Like the proverbial avalanche (perhaps Colorado and Buffalo should swap nicknames) descending rapidly on the little village below, the financial woes of cable entertainment company Adelphia threaten both the existence of the NHL’s Buffalo Sabres, as well as the economic outlook of the already economically fragile Western New York region.
The Rigas family, who in recent days relinquished control of Adelphia, also have (or perhaps had) ownership of the Sabres. While there has been much speculation as to the ultimate fate of the team, some information that has come out in the past couple of days gives the impression that, at the very least, the near future for the Sabres could be somewhat rocky and unpleasant.
A story in the May 24th edition of the Buffalo News made reference to the team not meeting certain financial obligations during Adelphia’s ongoing fiscal crisis. No specifics were given as to what bills (or salaries) weren’t paid, but the fact that the team is having these kinds of problems does not bode well for the Sabres making any significant improvements to the Buffalo lineup for the 2002-03 season.
In addition to not improving the current Sabres’ squad, another problem arising from Adelphia’s fiscal woes has to do with the signing and development of draftees and prospects. The signing deadline for some of Buffalo’s 2000 draftees is approaching (June 1st), but the tightened purse strings that will surely result from this mess could affect which, if any, players are signed.
The prospective 2000 draftees eligible for signing include D Gerard Dicaire, G Ghyslain Rousseau, C/LW Paul Gaustad and RW/D Sean McMorrow. None of these players are likely to develop into superstar material, but at least 3 from this group possess skills that could make them useful for the Sabres within the next 2-3 years. Given Buffalo’s depth at the goaltending position, as well as his mediocre performances over the past 2 seasons, it is quite possible that Buffalo will pass on signing Rousseau. But the signing of the other 3 prospects would seem to be in some jeopardy, as well.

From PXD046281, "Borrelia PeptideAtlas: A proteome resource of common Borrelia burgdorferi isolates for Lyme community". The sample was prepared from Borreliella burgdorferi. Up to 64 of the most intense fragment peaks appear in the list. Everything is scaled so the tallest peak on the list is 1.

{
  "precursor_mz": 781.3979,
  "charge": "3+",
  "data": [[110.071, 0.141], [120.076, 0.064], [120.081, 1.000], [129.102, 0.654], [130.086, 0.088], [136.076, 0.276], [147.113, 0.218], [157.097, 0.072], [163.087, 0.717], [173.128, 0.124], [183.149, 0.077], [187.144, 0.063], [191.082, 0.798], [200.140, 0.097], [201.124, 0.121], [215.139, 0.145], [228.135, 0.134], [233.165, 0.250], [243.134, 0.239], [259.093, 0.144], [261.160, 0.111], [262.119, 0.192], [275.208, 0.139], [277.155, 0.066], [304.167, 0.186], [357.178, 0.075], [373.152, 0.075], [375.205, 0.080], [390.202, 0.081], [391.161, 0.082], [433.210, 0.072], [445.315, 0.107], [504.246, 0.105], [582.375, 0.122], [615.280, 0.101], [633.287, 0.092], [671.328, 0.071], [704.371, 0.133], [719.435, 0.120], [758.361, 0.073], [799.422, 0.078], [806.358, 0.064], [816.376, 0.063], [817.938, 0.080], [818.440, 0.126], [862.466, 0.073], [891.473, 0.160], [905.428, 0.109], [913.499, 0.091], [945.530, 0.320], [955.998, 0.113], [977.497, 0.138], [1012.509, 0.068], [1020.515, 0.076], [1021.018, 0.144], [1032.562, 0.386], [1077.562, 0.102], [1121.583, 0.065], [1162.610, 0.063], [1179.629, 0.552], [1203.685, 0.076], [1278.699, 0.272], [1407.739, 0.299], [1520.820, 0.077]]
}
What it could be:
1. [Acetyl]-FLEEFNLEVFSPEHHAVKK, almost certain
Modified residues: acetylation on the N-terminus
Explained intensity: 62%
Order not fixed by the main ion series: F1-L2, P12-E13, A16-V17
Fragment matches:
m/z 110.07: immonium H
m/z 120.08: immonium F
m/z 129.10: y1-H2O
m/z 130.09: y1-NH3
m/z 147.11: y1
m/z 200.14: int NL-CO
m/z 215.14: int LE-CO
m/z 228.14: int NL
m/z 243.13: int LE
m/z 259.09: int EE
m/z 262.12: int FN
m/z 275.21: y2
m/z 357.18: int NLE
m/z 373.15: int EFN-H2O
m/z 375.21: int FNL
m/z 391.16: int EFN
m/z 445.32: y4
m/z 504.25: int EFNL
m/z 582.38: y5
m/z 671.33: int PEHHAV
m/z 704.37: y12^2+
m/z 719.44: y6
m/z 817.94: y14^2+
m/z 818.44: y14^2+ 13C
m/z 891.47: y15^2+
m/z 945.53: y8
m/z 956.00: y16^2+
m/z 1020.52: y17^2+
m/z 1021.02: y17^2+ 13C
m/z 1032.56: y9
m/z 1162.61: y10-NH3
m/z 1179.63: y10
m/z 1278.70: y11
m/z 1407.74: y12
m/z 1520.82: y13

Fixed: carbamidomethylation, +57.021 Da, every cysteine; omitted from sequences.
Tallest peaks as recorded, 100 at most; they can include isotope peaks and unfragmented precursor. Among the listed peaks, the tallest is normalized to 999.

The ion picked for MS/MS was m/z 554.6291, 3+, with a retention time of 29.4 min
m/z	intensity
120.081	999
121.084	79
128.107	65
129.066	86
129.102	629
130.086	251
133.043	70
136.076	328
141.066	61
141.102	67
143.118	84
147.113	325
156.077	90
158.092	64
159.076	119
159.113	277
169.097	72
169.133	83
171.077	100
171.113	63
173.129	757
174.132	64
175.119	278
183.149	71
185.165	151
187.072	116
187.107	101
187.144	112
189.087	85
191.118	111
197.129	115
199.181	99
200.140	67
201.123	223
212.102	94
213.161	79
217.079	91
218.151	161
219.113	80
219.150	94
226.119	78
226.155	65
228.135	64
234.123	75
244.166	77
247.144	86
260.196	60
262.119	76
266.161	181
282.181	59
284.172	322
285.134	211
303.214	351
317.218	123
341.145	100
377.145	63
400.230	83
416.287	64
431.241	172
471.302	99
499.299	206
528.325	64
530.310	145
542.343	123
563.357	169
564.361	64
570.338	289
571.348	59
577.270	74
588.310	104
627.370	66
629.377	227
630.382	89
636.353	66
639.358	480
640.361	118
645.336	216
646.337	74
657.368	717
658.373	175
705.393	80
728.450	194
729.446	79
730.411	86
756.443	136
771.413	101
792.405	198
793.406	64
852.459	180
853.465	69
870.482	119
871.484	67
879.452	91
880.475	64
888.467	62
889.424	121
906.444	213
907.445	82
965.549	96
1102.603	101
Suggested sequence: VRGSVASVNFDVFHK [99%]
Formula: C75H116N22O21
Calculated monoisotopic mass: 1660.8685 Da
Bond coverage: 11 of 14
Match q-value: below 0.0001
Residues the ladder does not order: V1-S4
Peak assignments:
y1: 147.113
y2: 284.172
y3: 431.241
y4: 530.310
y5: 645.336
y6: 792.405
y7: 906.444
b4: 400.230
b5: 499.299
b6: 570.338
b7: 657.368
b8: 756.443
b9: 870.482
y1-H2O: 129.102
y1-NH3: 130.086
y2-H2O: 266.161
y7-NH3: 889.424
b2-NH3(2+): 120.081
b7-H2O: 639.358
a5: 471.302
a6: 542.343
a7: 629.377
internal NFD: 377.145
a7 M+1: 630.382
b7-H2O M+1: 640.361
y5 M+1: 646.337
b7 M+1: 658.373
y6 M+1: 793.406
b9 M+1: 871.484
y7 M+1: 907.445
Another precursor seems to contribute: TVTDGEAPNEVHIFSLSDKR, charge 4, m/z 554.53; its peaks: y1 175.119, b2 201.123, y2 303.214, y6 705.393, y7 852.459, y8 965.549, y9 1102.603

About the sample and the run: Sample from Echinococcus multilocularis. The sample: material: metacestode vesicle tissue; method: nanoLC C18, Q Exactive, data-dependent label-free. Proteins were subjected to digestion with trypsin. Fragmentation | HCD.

In addition to those four 2000 draftees, the Sabres have a couple of college prospects that need to be dealt with, as well as two Russian prospects from the 2000 draft who would probably be worthy of a contract in a better financial situation. There is also a 2001 draftee who must be signed by the 6/1 cutoff if the Sabres want to keep his rights.
Mike Pandolfo, the big LW who recently completed his college career with Boston University, would seem to be a player that the Sabres might want to bring into the fold, but the team doesn’t need to make a decision on him before the 6/1 deadline. The same is true for ’99 draft pick Ryan Miller, who may not turn pro until after his senior year is completed at the close of the 02-03 NCAA season. Artem Kriukov and Denis Denisov are the two Russians who could merit a signature should the funds magically appear, but once again these two do not have to be signed by June 1st. The only other player that would have to be signed by the deadline is 20-year-old defenseman Ryan Jorde, Buffalo’s final selection in last year’s draft.
As if this weren’t enough of a burden, Buffalo also has some younger players already in the organization whose current contracts will expire in the near future. Players such as Martin Biron and Mika Noronen, to name two, will be seeking bigger paychecks in the off-season, so that is just one more headache to add to Buffalo GM Darcy Regier’s Not-So-Excellent Off-Season Adventure.
To top it all off, the Rochester Sports Group, whose holdings include the Rochester Americans, recently announced a loss of $225,000 for the 01-02 season. While this figure seems miniscule compared to the millions the Sabres are supposedly losing each year, it is a pretty decent financial hit for an organization that operates with much smaller profit margins than an NHL hockey club. Combine this loss with the uncertainty of the Sabres’ situation, and you have the makings for what should be a fairly turbulent summer for the entire Sabres’ organization, possibly the most tumultuous in team history.
The Memorial Cup is Ice-d
On a more positive note, the WHL’s Kootenay Ice, featuring Buffalo defensive prospect Gerard Dicaire, today captured the Memorial Cup with a 6-3 victory over the QMJHL’s Victoriaville Tigres. The Ice went 3-1 in the Cup tournament, with the lone loss being to Victoriaville in what was for Kootenay a meaningless game. The Ice had already secured a spot in the final by winning their first 2 games, so they were the more rested team going into the final vs. the Tigres.
For his part, Dicaire generally filled the role that was expected of him when the Ice acquired the defenseman from the Seattle T-Birds at the WHL trade deadline. Gerard’s main strengths would appear to be his skating and passing, skills he puts to good use at both even strength and on the power play. Dicaire is not a physical presence, which can cause him some problems in his own end, but once he controls the puck in the defensive zone, Gerard is effective at making the first pass to get the offensive rush started.
Gerard picked up just 1 assist in the four tournament games, with that assist coming on the eventual Cup-winning goal. Dicaire totaled 15 points (1G, 14A) in 26 post-season games for the Ice.
Congratulations to Gerard and his Kootenay teammates for a great 2001-02 season!